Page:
Luetkemeyer

UNITED STATES - FEBRUARY 2: Rep. Blaine Luetkemeyer, R-Mo., participates in the House Financial Services Committee meeting to organize for the 115th Congress on Thursday, Feb. 2, 2017. (Photo By Bill Clark/CQ Roll Call)

On Jan. 6, United States Representative Blaine Luetkemeyer joined 36 of his colleagues in objecting to slates of electors in four battleground states key to Joe Biden’s defeat of President Donald Trump in November’s general election.

In a statement, the Jefferson City Republican said an amicus brief was filed on Dec. 10 in the U.S. Supreme Court on behalf of 126 members of Congress to address allegations the states of Georgia, Wisconsin, Pennsylvania and Michigan “violated the plain language of Article II, Section 1 of the Constitution in their selection of presidential electors.”

The Republican representatives argue election laws were changed in the months preceding the 2020 presidential election by governors, secretaries of state, election officials and other private parties, damaging the security of future elections and the public’s faith in the election process.

“Our extraordinary republic has endured for nearly two and a half centuries based on the consent of the governed,” Luetkemeyer said. “That consent is grounded in the confidence of our people in the legitimacy of our institutions of government. 

“Among our most fundamental institutions is the system of free and fair elections we rely upon, and any erosion in that foundation jeopardizes the stability of our republic.”

Even after rioters stormed the Capitol Building earlier in the afternoon, which delayed the vote for nearly six hours, Luetkemeyer and his colleagues continued on with their objections to the electors later in the evening, which caused controversy among many other House and Senate members of both parties.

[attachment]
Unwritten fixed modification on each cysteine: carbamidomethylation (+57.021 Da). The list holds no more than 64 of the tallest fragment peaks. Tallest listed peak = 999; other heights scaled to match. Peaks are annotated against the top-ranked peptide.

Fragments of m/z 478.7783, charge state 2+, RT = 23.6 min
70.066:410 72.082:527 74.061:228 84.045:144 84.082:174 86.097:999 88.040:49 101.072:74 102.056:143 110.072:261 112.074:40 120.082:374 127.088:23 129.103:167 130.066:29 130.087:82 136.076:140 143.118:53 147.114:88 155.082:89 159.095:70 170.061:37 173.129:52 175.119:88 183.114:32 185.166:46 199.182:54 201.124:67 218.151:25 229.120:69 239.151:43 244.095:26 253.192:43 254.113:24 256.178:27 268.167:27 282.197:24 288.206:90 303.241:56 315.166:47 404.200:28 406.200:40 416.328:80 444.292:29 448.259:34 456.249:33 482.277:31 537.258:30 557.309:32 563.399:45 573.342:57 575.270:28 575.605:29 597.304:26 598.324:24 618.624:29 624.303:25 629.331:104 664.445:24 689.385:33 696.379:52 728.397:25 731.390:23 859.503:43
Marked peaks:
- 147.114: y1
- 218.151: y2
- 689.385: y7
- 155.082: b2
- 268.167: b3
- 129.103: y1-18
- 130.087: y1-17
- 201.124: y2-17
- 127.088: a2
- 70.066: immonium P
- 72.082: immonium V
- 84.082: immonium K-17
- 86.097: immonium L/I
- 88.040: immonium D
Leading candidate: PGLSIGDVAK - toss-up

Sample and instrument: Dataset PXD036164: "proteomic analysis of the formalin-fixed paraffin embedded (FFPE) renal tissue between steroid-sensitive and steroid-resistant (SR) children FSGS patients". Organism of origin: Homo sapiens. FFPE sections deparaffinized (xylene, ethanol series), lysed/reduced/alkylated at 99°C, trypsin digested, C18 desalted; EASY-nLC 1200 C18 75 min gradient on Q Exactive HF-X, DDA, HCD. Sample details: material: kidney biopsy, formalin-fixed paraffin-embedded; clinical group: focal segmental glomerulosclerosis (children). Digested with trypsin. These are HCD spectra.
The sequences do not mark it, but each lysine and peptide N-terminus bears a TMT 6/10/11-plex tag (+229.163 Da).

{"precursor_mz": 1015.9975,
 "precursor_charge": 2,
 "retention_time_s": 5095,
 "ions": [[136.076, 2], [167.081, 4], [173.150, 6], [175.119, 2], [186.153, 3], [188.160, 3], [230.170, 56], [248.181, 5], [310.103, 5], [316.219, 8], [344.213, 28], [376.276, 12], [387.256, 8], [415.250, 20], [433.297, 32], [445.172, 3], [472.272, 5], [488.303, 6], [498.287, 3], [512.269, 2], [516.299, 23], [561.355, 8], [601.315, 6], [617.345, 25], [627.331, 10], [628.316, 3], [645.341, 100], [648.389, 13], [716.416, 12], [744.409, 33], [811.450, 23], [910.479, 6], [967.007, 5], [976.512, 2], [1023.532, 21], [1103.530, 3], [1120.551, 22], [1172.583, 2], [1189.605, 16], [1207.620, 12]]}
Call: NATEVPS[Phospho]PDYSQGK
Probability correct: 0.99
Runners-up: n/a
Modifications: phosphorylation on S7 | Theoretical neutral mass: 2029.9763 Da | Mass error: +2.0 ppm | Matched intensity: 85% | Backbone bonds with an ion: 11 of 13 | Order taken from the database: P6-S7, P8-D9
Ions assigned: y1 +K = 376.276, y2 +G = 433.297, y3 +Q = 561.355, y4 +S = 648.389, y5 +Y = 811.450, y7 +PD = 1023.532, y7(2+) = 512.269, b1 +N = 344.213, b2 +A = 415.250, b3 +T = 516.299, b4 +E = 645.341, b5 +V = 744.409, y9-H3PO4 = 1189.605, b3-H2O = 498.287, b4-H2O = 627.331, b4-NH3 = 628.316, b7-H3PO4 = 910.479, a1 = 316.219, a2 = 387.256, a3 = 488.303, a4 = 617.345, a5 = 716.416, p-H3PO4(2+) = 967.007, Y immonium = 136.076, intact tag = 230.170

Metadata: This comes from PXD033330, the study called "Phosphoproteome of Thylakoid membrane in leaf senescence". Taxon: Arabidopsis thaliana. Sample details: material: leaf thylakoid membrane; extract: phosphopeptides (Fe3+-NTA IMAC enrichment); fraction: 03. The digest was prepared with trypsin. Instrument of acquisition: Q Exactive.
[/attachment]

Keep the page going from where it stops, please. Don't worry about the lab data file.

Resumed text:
Nevertheless, Luetkemeyer defended his actions – and the actions – of his fellow representatives, and said the tragic and lawless events of earlier in the day were no reason to prevent him from doing his Constitutional duty.

“As I said in my original statement, my decision on the electors is based on the Constitution and whether certain states violated it when altering election standards,” he said. “The will of Missouri’s Third District and the Constitution – not opportunists committed to creating chaos – guide my decisions. 

“The Constitutional questions about those states’ elections are not erased by the reprehensible actions that took place at the Capitol.” 

As expected, all objections were defeated, and Congress officially certified the Electoral College vote after 3 a.m. on Jan. 7.

“We understand that our support of objections in the joint session may not be sustained by a majority of both houses of Congress. Our oath, nonetheless, is to ‘support and defend the Constitution of the United States,’ and to ‘bear true faith and allegiance to the same,’” Luetkemeyer said. “Taking this action today will not undermine our beleaguered institutions, as some critics charge, but rather reinforce and defend them. 

“Our support of objections will not diminish the value of the vote of any individual citizen, but rather protect that value, by ensuring the Constitution is followed and by restoring the confidence of all Americans that the rule of law will be upheld today, and our elections in the future will remain secured.”